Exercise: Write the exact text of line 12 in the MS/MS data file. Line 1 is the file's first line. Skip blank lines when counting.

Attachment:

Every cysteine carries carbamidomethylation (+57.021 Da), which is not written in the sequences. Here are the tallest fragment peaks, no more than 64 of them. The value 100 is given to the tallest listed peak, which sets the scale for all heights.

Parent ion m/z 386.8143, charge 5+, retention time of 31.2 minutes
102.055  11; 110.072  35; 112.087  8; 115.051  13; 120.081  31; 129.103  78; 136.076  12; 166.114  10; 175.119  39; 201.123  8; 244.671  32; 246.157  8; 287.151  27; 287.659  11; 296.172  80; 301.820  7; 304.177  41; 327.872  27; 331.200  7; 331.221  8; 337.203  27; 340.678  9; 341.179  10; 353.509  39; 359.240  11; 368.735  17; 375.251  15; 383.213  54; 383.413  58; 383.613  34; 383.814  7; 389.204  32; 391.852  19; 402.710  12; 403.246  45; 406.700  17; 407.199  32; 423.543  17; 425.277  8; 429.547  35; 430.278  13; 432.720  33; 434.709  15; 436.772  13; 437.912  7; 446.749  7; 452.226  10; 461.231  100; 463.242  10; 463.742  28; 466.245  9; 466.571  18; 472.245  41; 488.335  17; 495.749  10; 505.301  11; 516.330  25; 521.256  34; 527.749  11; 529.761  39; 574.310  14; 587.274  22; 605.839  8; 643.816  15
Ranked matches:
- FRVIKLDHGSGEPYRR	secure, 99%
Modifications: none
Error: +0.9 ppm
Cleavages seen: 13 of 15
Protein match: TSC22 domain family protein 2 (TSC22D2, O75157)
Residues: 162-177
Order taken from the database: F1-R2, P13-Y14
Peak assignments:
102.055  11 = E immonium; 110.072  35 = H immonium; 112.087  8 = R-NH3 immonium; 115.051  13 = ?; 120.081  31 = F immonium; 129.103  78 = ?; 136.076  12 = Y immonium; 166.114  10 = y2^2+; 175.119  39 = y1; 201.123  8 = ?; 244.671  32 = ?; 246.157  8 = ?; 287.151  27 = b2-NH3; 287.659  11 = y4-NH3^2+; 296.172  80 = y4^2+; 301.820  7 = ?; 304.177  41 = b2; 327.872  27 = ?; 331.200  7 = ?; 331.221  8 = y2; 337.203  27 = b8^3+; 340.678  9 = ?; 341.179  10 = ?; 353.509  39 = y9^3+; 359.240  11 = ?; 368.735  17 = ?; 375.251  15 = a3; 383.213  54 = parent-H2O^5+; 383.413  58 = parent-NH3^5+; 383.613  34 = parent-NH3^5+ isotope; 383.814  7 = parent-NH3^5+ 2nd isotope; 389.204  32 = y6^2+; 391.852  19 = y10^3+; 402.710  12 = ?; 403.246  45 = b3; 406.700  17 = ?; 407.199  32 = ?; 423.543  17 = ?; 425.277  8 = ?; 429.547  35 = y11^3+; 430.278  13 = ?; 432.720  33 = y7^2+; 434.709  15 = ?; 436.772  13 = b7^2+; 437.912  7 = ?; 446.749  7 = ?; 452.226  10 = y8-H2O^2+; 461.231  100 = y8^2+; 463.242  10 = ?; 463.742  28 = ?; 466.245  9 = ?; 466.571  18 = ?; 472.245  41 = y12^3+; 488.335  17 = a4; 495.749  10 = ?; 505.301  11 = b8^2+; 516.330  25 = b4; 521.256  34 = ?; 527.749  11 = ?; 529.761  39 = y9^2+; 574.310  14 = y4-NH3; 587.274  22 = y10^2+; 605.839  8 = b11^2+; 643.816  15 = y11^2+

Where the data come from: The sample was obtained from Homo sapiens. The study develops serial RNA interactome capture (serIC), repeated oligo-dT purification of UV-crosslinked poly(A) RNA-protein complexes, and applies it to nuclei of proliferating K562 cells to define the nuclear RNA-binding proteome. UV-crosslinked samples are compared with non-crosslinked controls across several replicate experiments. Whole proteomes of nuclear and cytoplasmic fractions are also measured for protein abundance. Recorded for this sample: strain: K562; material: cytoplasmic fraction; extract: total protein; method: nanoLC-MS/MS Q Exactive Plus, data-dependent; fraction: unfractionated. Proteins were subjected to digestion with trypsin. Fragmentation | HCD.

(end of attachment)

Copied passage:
Peak assignments: